Re-excavated and restored, the baths themselves, located on the northeast slope of the Palatine, are accessible as part of the exhibition. Indeed, one of the best aspects of Roma Universalis is that a number of sites around the archaeological park that were previously off limits can now be visited. These are indicated by a rather confusing system of numbered banners, the order of which is not immediately clear and the only map of which appears to be outside the Colosseum. Nevertheless, it is fantastic to be able to walk through the Severan substructures of the southeast corner of the Palatine to the sunken ‘stadium’ of Domitian, as well as down the ancient road that ran between the temple of Peace and the basilica of Maxentius. This means the visitor can now see a well-preserved section of the firewall of the temple of Peace, as well as gain a good view of the stunning marble floor of the interior (Figures Three and Four). Frustratingly, due to the ongoing work around the Comitium, the arch of Septimus Severus – a numbered feature of the exhibition – remains closed off. This continues the nonsensical situation that it is not possible to walk through a single ancient monumental arch in the historic centre, thereby ignoring the very function of their form (brave the traffic, and you can go through the so-called ‘arch of Drusus’ at Porta San Sebastiano).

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Figure Three: rusticated tuff and travertine firewall of the Temple of Peace.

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Figure Four: coloured marble floor of the temple of Peace.

Access to sites more generally across the Forum and Palatine has been considerably improved with the introduction in 2018 of the S.U.P.E.R ticket (Seven Unique Places [to] Visit [in] Rome). Although having two differently priced tickets causes understandable irritation to anyone who only realises they have purchased the basic one when they attempt to enter a particular location, it is now possible to visit the so called ‘temple of Romulus’, the wonderfully restored Santa Maria Antiqua, the ‘cryptoporticus of Nero’ (bemusingly only open at one end given its function as a passage), and the late-Republican, frescoed houses of ‘Augustus’, ‘Livia’, and the ‘Aula Isiaca’, the last visible from the loggia Mattei.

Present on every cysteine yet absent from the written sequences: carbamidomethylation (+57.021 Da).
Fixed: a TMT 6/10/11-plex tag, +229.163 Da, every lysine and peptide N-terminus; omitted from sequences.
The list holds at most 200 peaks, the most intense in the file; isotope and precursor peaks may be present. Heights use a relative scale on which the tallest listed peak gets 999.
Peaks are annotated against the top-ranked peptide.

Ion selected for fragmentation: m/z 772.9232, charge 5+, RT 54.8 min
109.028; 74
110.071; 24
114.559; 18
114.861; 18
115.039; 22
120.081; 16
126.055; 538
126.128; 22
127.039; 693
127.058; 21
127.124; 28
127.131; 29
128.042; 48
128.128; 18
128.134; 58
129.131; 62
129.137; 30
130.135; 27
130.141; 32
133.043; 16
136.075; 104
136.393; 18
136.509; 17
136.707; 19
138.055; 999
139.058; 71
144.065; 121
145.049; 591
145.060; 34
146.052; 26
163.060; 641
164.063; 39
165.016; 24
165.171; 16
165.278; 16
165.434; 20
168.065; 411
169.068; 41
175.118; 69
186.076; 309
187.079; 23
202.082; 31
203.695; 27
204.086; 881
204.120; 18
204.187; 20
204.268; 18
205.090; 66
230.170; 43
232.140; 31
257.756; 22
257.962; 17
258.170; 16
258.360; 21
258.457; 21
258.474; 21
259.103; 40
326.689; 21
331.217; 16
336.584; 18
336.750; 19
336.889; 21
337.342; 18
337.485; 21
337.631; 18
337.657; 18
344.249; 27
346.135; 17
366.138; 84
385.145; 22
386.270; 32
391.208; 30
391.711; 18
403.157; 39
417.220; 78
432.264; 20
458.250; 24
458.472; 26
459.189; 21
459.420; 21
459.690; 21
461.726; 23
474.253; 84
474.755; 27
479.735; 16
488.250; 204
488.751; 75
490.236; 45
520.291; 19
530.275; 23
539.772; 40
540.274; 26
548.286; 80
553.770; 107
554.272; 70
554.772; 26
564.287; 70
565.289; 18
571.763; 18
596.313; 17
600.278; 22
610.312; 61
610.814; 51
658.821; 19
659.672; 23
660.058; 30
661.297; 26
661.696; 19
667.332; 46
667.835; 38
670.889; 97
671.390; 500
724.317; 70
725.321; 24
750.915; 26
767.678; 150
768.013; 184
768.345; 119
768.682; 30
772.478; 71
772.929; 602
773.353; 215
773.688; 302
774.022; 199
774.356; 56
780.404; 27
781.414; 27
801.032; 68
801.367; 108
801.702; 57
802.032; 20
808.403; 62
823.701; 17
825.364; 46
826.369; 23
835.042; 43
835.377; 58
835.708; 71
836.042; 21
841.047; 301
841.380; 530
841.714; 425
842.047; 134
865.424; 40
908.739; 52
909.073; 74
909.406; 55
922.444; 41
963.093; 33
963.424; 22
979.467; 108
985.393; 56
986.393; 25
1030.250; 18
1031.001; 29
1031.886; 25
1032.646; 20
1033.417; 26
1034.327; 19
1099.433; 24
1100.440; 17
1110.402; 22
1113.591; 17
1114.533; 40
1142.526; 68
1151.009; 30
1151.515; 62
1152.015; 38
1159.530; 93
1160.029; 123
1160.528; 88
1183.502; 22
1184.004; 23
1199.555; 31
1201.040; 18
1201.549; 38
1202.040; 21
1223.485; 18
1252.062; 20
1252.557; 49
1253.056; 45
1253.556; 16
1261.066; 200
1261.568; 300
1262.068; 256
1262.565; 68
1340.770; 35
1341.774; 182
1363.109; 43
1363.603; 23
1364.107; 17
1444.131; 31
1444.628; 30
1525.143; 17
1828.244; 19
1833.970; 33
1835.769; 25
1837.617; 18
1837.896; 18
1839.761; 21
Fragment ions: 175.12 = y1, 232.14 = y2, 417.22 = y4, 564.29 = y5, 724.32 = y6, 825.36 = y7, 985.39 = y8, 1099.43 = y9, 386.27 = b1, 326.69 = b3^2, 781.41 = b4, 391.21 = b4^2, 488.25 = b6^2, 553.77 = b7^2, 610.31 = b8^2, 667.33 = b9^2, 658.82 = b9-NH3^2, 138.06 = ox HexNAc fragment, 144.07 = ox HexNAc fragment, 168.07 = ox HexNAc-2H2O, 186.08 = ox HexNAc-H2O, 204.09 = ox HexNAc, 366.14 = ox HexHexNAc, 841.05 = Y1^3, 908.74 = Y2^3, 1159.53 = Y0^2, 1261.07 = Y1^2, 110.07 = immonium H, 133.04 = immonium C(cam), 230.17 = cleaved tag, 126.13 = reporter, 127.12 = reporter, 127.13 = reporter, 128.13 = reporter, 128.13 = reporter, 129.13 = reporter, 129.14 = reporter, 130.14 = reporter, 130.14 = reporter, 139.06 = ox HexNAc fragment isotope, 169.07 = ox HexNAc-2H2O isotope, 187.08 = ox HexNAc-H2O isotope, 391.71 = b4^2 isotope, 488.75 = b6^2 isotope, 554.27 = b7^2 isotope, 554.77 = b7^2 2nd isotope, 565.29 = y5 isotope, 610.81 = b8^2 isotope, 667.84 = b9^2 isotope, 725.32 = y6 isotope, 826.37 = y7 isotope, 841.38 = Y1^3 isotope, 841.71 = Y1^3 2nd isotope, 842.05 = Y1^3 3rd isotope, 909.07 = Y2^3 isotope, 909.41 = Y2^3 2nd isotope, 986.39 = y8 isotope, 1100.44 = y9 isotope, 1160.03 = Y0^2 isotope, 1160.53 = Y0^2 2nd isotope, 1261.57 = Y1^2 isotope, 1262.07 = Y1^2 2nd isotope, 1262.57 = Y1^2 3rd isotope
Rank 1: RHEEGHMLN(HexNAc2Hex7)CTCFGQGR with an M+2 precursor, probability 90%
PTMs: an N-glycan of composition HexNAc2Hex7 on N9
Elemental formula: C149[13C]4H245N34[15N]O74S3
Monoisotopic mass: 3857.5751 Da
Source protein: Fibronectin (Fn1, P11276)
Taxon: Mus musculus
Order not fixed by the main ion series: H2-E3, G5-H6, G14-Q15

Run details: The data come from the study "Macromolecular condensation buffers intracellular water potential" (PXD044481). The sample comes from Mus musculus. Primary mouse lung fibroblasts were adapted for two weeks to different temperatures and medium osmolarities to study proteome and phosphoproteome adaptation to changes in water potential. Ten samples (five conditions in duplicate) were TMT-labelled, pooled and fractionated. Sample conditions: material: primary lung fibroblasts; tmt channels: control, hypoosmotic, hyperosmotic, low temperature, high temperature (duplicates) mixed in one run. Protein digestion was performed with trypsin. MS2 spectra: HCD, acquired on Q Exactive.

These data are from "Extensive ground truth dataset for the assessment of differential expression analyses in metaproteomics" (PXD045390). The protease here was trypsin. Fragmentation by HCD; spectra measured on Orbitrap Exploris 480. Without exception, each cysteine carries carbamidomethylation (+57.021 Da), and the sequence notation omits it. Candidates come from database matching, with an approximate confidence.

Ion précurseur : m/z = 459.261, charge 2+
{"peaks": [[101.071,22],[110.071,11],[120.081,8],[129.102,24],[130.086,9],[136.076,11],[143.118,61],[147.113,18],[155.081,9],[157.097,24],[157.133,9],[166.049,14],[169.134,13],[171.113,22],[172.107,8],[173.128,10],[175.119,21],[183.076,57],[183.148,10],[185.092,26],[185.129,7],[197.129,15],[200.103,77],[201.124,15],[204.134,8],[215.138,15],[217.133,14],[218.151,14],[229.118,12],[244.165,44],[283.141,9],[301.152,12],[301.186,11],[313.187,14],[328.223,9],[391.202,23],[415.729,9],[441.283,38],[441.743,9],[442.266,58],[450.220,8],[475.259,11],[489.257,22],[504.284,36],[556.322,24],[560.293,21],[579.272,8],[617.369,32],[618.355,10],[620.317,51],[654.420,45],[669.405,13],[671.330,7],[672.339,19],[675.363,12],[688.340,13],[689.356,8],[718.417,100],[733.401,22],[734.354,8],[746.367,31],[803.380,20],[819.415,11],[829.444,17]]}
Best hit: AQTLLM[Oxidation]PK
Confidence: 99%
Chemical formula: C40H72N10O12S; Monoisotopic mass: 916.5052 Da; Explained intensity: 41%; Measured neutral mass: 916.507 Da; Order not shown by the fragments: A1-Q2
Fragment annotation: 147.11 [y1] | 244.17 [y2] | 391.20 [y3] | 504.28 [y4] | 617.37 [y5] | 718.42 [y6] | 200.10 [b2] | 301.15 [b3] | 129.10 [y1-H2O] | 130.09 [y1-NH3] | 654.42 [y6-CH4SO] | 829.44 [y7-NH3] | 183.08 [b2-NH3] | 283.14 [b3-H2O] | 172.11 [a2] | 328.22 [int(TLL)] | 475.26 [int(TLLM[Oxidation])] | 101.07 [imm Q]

The most exciting development was the opening in April, following a decade of restoration, of part of the Domus Transitoria of Nero. Located near the centre of the Palatine, the entrance is down an ancient marble staircase below the Domitianic palace. Here, it is possible to visit a series of rooms thought to have belonged to Nero’s first palace complex, before the ‘Great Fire’ of AD 64 allowed for the construction of the more famous Domus Aurea (the Esquiline wing of his Golden House is also open again). The main feature of this part of the Domus Transitorium is a marble clad court and elaborate fountain, designed to imitate the form of a theatre backdrop (Figure Five). Throughout, there are traces of exceptional marble flooring and wall revetment, high quality frescos, and stucco coffering on the ceilings (Figures Six and Seven). Further sections of the painted ceiling, opus sectile floors and figural ornament remain on display in the Palatine Antiquarium (which you now need the more expensive S.U.P.E.R ticket to visit). As in the Esquiline wing of the Domus Aurea, which was demolished to make way for the Baths of Trajan, the rooms of the Domus Transitorium are cut by the foundations of later buildings, but through an excellent Virtual Reality reconstruction, these walls are removed to restore a sense of the original space. The other main feature of the site is a fifty-seater latrine. Unlikely to have been intended for the builders of the Domus Transitoria, as the onsite interpretation suggests, it is an indication of the thousands of people who visited and worked at the imperial palaces, a reminder of the scale of the events that were hosted there.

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Figure Five: marble clad fountain in the Domus Transitoria.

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Figure Six: opus sectile floor in the Domus Transitoria.